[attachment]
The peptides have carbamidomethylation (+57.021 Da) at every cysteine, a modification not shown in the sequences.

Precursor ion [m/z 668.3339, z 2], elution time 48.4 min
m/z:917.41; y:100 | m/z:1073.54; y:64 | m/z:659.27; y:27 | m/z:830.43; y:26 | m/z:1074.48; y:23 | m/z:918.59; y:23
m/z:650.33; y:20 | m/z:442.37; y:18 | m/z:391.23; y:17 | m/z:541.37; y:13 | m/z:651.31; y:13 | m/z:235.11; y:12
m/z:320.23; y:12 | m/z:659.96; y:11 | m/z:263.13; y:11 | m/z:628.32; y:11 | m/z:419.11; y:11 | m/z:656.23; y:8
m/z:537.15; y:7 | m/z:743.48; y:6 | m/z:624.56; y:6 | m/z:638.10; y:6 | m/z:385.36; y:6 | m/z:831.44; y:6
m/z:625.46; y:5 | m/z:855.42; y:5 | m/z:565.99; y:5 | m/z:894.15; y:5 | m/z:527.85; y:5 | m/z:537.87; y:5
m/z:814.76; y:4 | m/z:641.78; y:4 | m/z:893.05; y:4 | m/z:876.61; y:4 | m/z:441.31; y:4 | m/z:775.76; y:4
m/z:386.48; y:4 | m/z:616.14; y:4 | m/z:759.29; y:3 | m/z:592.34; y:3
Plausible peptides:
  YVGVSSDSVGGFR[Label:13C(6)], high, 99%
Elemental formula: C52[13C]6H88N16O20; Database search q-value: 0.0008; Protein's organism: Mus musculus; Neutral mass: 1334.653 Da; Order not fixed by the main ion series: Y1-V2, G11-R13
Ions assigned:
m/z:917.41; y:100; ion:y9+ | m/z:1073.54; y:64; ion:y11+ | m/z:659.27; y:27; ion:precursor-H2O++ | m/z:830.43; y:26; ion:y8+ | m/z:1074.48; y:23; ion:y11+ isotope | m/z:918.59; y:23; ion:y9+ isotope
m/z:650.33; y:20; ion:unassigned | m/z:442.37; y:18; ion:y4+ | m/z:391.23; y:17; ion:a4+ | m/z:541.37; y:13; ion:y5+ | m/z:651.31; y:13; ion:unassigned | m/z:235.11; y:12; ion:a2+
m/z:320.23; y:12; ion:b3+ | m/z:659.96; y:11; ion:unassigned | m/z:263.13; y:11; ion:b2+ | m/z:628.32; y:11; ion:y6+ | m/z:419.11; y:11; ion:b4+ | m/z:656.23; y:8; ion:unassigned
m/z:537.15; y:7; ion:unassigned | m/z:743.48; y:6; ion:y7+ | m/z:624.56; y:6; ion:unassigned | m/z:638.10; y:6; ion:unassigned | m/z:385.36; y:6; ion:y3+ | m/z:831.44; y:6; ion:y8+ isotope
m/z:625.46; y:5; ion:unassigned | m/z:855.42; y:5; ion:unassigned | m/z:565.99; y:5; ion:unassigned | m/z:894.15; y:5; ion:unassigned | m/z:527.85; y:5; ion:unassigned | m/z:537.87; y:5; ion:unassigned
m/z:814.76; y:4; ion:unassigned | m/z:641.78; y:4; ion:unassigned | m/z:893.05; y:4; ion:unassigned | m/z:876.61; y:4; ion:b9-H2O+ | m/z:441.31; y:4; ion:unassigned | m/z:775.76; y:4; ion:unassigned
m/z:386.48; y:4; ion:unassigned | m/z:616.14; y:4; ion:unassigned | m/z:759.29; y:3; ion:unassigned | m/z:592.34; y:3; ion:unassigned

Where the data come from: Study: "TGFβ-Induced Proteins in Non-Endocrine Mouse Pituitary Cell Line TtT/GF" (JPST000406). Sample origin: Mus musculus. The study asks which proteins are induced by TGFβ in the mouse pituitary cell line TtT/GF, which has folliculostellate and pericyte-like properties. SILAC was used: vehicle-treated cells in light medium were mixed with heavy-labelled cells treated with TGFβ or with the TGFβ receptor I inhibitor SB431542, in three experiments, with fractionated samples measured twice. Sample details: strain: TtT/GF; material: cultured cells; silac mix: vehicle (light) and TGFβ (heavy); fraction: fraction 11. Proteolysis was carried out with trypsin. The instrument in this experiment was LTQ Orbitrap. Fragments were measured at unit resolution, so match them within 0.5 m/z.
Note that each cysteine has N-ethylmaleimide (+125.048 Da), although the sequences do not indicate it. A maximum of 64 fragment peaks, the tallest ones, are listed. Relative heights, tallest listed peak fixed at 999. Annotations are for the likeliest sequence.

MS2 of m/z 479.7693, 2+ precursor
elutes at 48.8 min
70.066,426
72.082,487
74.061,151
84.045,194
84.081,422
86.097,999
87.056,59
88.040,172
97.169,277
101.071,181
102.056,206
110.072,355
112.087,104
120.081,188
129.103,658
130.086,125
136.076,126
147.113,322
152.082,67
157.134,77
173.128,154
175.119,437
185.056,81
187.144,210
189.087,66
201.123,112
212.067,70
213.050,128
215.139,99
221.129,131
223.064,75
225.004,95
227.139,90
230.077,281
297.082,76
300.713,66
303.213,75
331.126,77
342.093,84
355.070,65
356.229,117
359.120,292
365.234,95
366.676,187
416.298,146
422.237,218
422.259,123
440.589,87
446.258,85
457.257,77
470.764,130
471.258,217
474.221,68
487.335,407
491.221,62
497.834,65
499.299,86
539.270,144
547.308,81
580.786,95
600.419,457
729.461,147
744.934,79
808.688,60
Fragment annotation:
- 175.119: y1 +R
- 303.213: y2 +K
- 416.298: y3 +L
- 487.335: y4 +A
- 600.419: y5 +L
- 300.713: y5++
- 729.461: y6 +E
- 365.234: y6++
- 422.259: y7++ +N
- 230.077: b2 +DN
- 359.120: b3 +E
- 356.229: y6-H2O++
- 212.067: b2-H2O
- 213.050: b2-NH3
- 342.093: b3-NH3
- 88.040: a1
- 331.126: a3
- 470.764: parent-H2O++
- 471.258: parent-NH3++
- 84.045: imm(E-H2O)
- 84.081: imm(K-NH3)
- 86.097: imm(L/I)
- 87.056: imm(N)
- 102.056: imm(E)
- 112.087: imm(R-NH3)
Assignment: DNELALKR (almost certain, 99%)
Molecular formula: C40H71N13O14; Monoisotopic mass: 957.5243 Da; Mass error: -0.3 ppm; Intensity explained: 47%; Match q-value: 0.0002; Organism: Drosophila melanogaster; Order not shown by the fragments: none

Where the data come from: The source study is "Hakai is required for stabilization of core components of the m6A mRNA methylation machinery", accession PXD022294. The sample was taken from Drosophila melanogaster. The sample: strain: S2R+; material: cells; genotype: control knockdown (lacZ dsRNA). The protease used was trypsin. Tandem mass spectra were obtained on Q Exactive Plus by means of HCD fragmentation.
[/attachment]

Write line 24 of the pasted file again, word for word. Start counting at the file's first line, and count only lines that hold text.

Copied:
elutes at 48.8 min